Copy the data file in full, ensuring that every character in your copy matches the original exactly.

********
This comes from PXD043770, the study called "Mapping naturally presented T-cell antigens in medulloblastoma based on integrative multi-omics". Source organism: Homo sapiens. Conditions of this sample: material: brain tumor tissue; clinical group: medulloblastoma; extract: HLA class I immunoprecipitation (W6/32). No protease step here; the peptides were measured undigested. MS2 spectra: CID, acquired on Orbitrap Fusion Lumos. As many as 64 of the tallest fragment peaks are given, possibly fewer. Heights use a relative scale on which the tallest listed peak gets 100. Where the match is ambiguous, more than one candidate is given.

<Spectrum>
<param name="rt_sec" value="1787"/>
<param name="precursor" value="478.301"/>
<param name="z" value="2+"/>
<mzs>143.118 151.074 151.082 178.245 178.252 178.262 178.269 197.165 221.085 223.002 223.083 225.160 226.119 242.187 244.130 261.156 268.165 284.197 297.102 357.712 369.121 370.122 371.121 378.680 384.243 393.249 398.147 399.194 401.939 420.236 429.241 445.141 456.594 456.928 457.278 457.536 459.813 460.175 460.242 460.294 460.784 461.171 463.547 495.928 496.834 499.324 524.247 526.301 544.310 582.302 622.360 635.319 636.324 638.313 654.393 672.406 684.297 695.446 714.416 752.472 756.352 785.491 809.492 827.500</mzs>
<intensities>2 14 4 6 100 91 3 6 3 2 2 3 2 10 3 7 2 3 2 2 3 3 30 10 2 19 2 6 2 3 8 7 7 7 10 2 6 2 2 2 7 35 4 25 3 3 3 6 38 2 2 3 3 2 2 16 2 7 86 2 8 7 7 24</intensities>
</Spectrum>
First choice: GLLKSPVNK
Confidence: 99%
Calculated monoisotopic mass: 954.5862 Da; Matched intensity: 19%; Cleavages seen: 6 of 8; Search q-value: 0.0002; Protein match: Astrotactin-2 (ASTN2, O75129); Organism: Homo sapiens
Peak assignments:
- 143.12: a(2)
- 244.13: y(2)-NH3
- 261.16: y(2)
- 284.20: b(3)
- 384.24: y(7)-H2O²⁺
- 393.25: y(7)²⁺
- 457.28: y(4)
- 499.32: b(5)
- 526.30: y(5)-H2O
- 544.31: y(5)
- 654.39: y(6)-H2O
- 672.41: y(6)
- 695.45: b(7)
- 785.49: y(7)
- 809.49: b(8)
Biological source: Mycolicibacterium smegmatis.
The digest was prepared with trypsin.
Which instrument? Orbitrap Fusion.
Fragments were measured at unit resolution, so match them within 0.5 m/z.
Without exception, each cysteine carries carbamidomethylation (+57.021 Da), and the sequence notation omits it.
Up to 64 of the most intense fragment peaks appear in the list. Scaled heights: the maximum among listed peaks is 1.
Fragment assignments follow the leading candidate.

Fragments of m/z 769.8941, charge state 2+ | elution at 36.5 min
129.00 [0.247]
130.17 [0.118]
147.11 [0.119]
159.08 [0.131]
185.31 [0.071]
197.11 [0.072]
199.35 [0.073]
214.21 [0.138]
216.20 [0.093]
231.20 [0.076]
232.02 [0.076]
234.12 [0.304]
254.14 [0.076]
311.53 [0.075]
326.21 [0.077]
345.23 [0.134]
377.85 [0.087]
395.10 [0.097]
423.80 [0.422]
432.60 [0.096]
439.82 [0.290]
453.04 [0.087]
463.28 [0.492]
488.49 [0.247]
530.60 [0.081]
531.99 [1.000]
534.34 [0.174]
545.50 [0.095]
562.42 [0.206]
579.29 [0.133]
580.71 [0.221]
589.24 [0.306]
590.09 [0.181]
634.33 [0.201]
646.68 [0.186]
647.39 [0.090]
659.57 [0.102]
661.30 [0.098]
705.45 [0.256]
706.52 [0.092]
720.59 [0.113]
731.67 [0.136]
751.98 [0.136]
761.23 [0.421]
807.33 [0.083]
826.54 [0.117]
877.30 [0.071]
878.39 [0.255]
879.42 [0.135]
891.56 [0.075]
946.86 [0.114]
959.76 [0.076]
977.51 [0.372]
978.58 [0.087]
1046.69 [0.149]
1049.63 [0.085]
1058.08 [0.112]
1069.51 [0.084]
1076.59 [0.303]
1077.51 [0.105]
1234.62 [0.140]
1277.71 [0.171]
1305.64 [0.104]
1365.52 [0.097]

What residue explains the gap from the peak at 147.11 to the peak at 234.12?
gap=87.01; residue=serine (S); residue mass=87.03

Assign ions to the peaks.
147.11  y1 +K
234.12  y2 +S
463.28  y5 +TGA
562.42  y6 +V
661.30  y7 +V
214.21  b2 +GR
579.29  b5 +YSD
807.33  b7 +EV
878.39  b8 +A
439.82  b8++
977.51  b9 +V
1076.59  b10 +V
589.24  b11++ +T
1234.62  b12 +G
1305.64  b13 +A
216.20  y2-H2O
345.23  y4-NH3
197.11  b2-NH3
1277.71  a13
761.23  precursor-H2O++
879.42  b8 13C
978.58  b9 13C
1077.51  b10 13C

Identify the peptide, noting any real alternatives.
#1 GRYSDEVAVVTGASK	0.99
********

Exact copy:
This comes from PXD043770, the study called "Mapping naturally presented T-cell antigens in medulloblastoma based on integrative multi-omics". Source organism: Homo sapiens. Conditions of this sample: material: brain tumor tissue; clinical group: medulloblastoma; extract: HLA class I immunoprecipitation (W6/32). No protease step here; the peptides were measured undigested. MS2 spectra: CID, acquired on Orbitrap Fusion Lumos. As many as 64 of the tallest fragment peaks are given, possibly fewer. Heights use a relative scale on which the tallest listed peak gets 100. Where the match is ambiguous, more than one candidate is given.

<Spectrum>
<param name="rt_sec" value="1787"/>
<param name="precursor" value="478.301"/>
<param name="z" value="2+"/>
<mzs>143.118 151.074 151.082 178.245 178.252 178.262 178.269 197.165 221.085 223.002 223.083 225.160 226.119 242.187 244.130 261.156 268.165 284.197 297.102 357.712 369.121 370.122 371.121 378.680 384.243 393.249 398.147 399.194 401.939 420.236 429.241 445.141 456.594 456.928 457.278 457.536 459.813 460.175 460.242 460.294 460.784 461.171 463.547 495.928 496.834 499.324 524.247 526.301 544.310 582.302 622.360 635.319 636.324 638.313 654.393 672.406 684.297 695.446 714.416 752.472 756.352 785.491 809.492 827.500</mzs>
<intensities>2 14 4 6 100 91 3 6 3 2 2 3 2 10 3 7 2 3 2 2 3 3 30 10 2 19 2 6 2 3 8 7 7 7 10 2 6 2 2 2 7 35 4 25 3 3 3 6 38 2 2 3 3 2 2 16 2 7 86 2 8 7 7 24</intensities>
</Spectrum>
First choice: GLLKSPVNK
Confidence: 99%
Calculated monoisotopic mass: 954.5862 Da; Matched intensity: 19%; Cleavages seen: 6 of 8; Search q-value: 0.0002; Protein match: Astrotactin-2 (ASTN2, O75129); Organism: Homo sapiens
Peak assignments:
- 143.12: a(2)
- 244.13: y(2)-NH3
- 261.16: y(2)
- 284.20: b(3)
- 384.24: y(7)-H2O²⁺
- 393.25: y(7)²⁺
- 457.28: y(4)
- 499.32: b(5)
- 526.30: y(5)-H2O
- 544.31: y(5)
- 654.39: y(6)-H2O
- 672.41: y(6)
- 695.45: b(7)
- 785.49: y(7)
- 809.49: b(8)
Biological source: Mycolicibacterium smegmatis.
The digest was prepared with trypsin.
Which instrument? Orbitrap Fusion.
Fragments were measured at unit resolution, so match them within 0.5 m/z.
Without exception, each cysteine carries carbamidomethylation (+57.021 Da), and the sequence notation omits it.
Up to 64 of the most intense fragment peaks appear in the list. Scaled heights: the maximum among listed peaks is 1.
Fragment assignments follow the leading candidate.

Fragments of m/z 769.8941, charge state 2+ | elution at 36.5 min
129.00 [0.247]
130.17 [0.118]
147.11 [0.119]
159.08 [0.131]
185.31 [0.071]
197.11 [0.072]
199.35 [0.073]
214.21 [0.138]
216.20 [0.093]
231.20 [0.076]
232.02 [0.076]
234.12 [0.304]
254.14 [0.076]
311.53 [0.075]
326.21 [0.077]
345.23 [0.134]
377.85 [0.087]
395.10 [0.097]
423.80 [0.422]
432.60 [0.096]
439.82 [0.290]
453.04 [0.087]
463.28 [0.492]
488.49 [0.247]
530.60 [0.081]
531.99 [1.000]
534.34 [0.174]
545.50 [0.095]
562.42 [0.206]
579.29 [0.133]
580.71 [0.221]
589.24 [0.306]
590.09 [0.181]
634.33 [0.201]
646.68 [0.186]
647.39 [0.090]
659.57 [0.102]
661.30 [0.098]
705.45 [0.256]
706.52 [0.092]
720.59 [0.113]
731.67 [0.136]
751.98 [0.136]
761.23 [0.421]
807.33 [0.083]
826.54 [0.117]
877.30 [0.071]
878.39 [0.255]
879.42 [0.135]
891.56 [0.075]
946.86 [0.114]
959.76 [0.076]
977.51 [0.372]
978.58 [0.087]
1046.69 [0.149]
1049.63 [0.085]
1058.08 [0.112]
1069.51 [0.084]
1076.59 [0.303]
1077.51 [0.105]
1234.62 [0.140]
1277.71 [0.171]
1305.64 [0.104]
1365.52 [0.097]

What residue explains the gap from the peak at 147.11 to the peak at 234.12?
gap=87.01; residue=serine (S); residue mass=87.03

Assign ions to the peaks.
147.11  y1 +K
234.12  y2 +S
463.28  y5 +TGA
562.42  y6 +V
661.30  y7 +V
214.21  b2 +GR
579.29  b5 +YSD
807.33  b7 +EV
878.39  b8 +A
439.82  b8++
977.51  b9 +V
1076.59  b10 +V
589.24  b11++ +T
1234.62  b12 +G
1305.64  b13 +A
216.20  y2-H2O
345.23  y4-NH3
197.11  b2-NH3
1277.71  a13
761.23  precursor-H2O++
879.42  b8 13C
978.58  b9 13C
1077.51  b10 13C

Identify the peptide, noting any real alternatives.
#1 GRYSDEVAVVTGASK	0.99